Matthew Barney’s new film, Redoubt at the Hayward Gallery, London. Airport, please!
Matthew Barney, born in 1967 in San Francisco, is a brilliant American sculptor and video artist whose five-part Cremaster film cycle received enormous acclaim for its inventiveness and beauty. Art critics consider him one of the most significant artists of his generation.
Following his graduation from Yale University which he attended on a football scholarship, Barney moved to New York where he had his first one-man show in 1991. This and later shows were composed chiefly of videotaped recordings of performance art—notably one in which the nude artist climbed the walls and ceiling of an art gallery.
His Cremaster series, named for the muscle that raises and lowers the testicles, explored sexual differentiation, the process of development of males and females in human embryology and the various stages of creation, both themes that are central to much of Barney’s work. From his first performance art creations, Matthew Barney has represented the ultimate in boundary breaching and athleticism, in his early gym-centric installations and testosterone-fueled performances—forms and activities that would culminate in that supremely ambitious filmic chain of unforgettable vignettes, the Cremaster cycle, 1994–2002.
The series consists of Cremaster 4 (1995), Cremaster 1 (1996), Cremaster 5 (1997), Cremaster 2 (1999), and Cremaster 3 (2002), which together are provocative and visually rich exercise in suggestive psychological fantasy and myth. Barney directed and wrote each video and appeared as an actor in most of them; their consummate special effects were accompanied by a pictorial lushness have earned them a nearly cult following.
It is with great anticipation that the LRFA blog looks forward to viewing Matthew Barney’s latest film, REDOUBT, which draws on the artist’s ongoing fascination with mythology. The story draws on Ovid’s tale of Diana, Roman goddess of the hunt, and Actaeon. Matthew Barney: Redoubt explores the topical political issues of gun ownership and land use in the United States. The film follows a sharp-shooter in her pursuit of wolves across the winter wilderness of Idaho’s Sawtooth Mountains. She is accompanied by two dancers moving in dialogue.
Barney appears in the film as an artist working for the US Forest Service. He tracks and observes the hunter while making a series of copper etchings. A hoop dance by an indigenous contemporary choreographer is the catalyst for the wolf hunt’s dramatic conclusion. The film has been hailed as ‘breathtakingly beautiful’ by the New York Times. It uses choreography to weave together the story of Diana and Actaeon, cosmology and modern American political narratives.
Billed by the Hayward Gallery as “one of the most ambitious and provocative artists of our time”, Matthew Barney, the former Mr Björk, has become a huge name on the international art scene without individual works making a particular impact – certainly not in England. And given that his best-known work, the Cremaster Cycle, is a series of five feature-length films – with accompanying drawings, sculptures and installations – in which Barney himself plays a tap-dancing satyr and mass murderer Gary Gilmore, it isn’t surprising that this is not art that can be instantly absorbed or pigeon-holed.
Video art, form of moving-image art that garnered many practitioners in the 1960s and ’70s with the widespread availability of inexpensive video recorders and the ease of its display through commercial television monitors. Video art became a major medium for artists who wished to exploit the near-universal presence of television in modern Western society. By the 1980s and ’90s higher production values and a closer intersection with installation strategies began to surface in the works of artists such as Matthew Barney, Pipilotti Rist and Bill Viola. x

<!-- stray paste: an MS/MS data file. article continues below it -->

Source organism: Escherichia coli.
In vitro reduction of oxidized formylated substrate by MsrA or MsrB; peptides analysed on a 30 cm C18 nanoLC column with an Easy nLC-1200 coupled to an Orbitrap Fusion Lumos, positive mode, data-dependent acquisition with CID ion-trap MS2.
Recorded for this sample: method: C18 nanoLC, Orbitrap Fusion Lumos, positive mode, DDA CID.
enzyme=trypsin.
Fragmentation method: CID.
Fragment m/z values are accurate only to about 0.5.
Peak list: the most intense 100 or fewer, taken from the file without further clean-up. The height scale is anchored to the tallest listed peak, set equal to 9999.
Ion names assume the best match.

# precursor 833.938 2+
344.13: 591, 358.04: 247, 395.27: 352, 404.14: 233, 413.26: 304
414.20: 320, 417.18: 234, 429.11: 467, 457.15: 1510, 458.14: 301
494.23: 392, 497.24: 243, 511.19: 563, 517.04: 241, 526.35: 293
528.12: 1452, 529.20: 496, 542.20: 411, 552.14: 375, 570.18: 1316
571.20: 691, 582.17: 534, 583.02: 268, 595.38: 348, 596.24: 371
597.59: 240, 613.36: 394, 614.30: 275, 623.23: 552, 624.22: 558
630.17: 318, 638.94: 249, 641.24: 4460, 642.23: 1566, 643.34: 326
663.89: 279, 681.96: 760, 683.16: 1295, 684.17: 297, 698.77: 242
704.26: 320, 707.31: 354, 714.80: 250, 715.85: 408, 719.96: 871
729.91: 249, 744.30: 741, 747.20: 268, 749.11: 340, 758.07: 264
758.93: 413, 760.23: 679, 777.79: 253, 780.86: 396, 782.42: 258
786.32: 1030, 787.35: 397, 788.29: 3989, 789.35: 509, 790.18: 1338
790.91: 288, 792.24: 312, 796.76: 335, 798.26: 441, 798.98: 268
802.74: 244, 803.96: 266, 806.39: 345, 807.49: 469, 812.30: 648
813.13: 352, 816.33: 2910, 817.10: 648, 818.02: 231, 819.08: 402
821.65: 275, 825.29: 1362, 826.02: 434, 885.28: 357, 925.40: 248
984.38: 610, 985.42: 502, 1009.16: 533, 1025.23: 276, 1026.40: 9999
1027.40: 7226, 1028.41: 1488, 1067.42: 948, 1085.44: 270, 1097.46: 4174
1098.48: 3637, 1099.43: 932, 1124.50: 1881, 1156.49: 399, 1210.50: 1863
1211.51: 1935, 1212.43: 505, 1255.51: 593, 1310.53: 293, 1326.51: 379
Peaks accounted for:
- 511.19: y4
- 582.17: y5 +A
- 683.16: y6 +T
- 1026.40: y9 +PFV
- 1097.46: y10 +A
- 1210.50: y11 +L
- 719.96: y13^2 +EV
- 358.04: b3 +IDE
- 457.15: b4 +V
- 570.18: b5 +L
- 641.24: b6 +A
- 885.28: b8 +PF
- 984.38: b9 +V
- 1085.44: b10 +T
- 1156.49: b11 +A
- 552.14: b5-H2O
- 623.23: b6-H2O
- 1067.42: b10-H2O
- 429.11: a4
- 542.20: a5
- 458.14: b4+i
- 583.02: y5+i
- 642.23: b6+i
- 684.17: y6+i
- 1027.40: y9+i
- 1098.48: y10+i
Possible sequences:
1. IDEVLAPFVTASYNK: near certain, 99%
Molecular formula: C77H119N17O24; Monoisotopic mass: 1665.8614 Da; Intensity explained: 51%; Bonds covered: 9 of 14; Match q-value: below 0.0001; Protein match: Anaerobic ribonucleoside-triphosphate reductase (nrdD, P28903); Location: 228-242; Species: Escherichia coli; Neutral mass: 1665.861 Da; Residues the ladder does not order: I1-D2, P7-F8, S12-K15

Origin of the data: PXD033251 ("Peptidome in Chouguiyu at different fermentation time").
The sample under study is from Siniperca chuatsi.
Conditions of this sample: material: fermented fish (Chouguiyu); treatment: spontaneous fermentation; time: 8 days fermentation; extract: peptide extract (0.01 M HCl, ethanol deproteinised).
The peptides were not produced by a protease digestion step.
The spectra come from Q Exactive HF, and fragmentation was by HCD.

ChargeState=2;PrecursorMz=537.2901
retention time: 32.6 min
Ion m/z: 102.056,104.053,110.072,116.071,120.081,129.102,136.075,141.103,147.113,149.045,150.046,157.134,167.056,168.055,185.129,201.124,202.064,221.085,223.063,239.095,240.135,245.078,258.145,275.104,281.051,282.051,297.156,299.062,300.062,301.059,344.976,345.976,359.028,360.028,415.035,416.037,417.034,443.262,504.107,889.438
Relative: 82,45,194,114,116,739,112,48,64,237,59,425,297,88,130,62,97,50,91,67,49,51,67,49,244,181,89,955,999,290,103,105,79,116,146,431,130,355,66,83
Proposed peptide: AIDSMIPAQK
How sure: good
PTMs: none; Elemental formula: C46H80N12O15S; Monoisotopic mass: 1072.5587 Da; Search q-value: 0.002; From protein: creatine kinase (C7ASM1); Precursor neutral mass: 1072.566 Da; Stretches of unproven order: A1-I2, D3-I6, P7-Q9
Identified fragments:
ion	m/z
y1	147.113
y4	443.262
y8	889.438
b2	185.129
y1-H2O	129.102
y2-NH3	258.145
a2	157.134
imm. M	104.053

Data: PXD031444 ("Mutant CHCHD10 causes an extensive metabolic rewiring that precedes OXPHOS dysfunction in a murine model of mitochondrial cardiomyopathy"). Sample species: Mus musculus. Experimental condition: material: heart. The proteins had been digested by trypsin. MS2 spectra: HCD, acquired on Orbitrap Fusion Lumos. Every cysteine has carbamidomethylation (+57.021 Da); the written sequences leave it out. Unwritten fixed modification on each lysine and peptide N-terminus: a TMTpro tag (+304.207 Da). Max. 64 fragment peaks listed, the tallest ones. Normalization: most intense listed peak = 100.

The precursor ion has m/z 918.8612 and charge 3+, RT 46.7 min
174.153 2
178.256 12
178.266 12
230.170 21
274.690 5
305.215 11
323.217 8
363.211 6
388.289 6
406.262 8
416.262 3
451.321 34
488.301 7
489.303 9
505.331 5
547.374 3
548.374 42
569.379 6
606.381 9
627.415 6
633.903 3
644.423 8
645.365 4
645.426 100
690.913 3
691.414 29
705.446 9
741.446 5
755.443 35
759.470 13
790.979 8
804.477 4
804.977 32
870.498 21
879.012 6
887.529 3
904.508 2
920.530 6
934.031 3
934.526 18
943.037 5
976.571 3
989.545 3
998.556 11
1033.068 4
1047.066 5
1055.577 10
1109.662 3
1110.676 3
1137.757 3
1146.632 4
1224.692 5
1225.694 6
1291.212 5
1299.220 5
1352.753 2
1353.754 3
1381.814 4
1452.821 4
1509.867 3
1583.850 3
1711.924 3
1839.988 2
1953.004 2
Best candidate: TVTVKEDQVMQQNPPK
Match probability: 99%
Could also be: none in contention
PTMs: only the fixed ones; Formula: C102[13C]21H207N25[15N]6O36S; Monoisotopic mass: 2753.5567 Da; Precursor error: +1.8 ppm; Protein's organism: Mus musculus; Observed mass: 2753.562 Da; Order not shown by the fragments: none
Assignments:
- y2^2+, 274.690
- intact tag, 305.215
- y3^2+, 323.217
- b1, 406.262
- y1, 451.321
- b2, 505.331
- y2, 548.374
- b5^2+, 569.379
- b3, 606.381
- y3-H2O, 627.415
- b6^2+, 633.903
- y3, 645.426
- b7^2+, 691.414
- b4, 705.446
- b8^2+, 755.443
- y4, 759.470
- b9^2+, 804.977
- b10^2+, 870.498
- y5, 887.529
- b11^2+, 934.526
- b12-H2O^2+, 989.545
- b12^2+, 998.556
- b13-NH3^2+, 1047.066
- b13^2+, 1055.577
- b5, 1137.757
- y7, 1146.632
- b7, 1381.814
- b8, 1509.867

The LRFA blog remembers with great pleasure an absorbing all-day visit to the Guggenheim Museum to view Matthew Barney’s epic work consisting of five feature-length films that explore processes of creation. The cycle unfolded not just cinematically, but also through the photographs, drawings, sculptures, and installations the artist produced in conjunction with each episode. The exhibition filled the museum in a site-specific installation designed by the artist to encapsulate the five-part cycle, combining all its varied components into one cohesive whole.
Opened in 1967-68, The Hayward Gallery is an art gallery within the Southbank Centre, part of an area of major arts venues on the South Bank of the River Thames, in central London.This complex of buildings was designed by a group of radical young architects given astonishing freedom to innovate. At the time, neither the Tate nor the National Gallery were able to hold temporary exhibitions so Hayward Gallery immediately filled a vital lacunae in London’s art world. Early pioneering shows included the first solo large-scale UK shows by Bridget Riley and Anthony Caro.
HAYWARD GALLERY MATTHEW BARNEY EXHIBITION
THE OPENING OF THIS FILM, IN LONDON, IS A TRUE CELEBRATION OF THE CYCLE OF THE END OF THE COVID-19 PANDEMIC. IT IS THE FIRST SOLO MUSEUM PRESENTATION IN THE U.K. IN OVER A DECADE.
Barney explores the dynamic relationship between humanity and the natural world, and the role of artistic creation.
The etchings featured in the exhibition were produced on location. The large-scale sculptures are cast from the burnt remains of trees from the region. Barney combines traditional casting methods and digital technology to create artworks of formal and material complexity that reflect on the story told in the film.
HOW COMPELLING THE DANGER AND BEAUTY OF THE WILDERNESS AFTER MONTHS OF COVID DRIVEN CLAUSTROPHOBIC CONFINEMENT AND ISOLATION AND HOW COMPELLING THE CHANCE TO TRAVEL INTO THE REALM OF COSMIC MYTHOLOGY.
MATTHEW BARNEY, THANK YOU!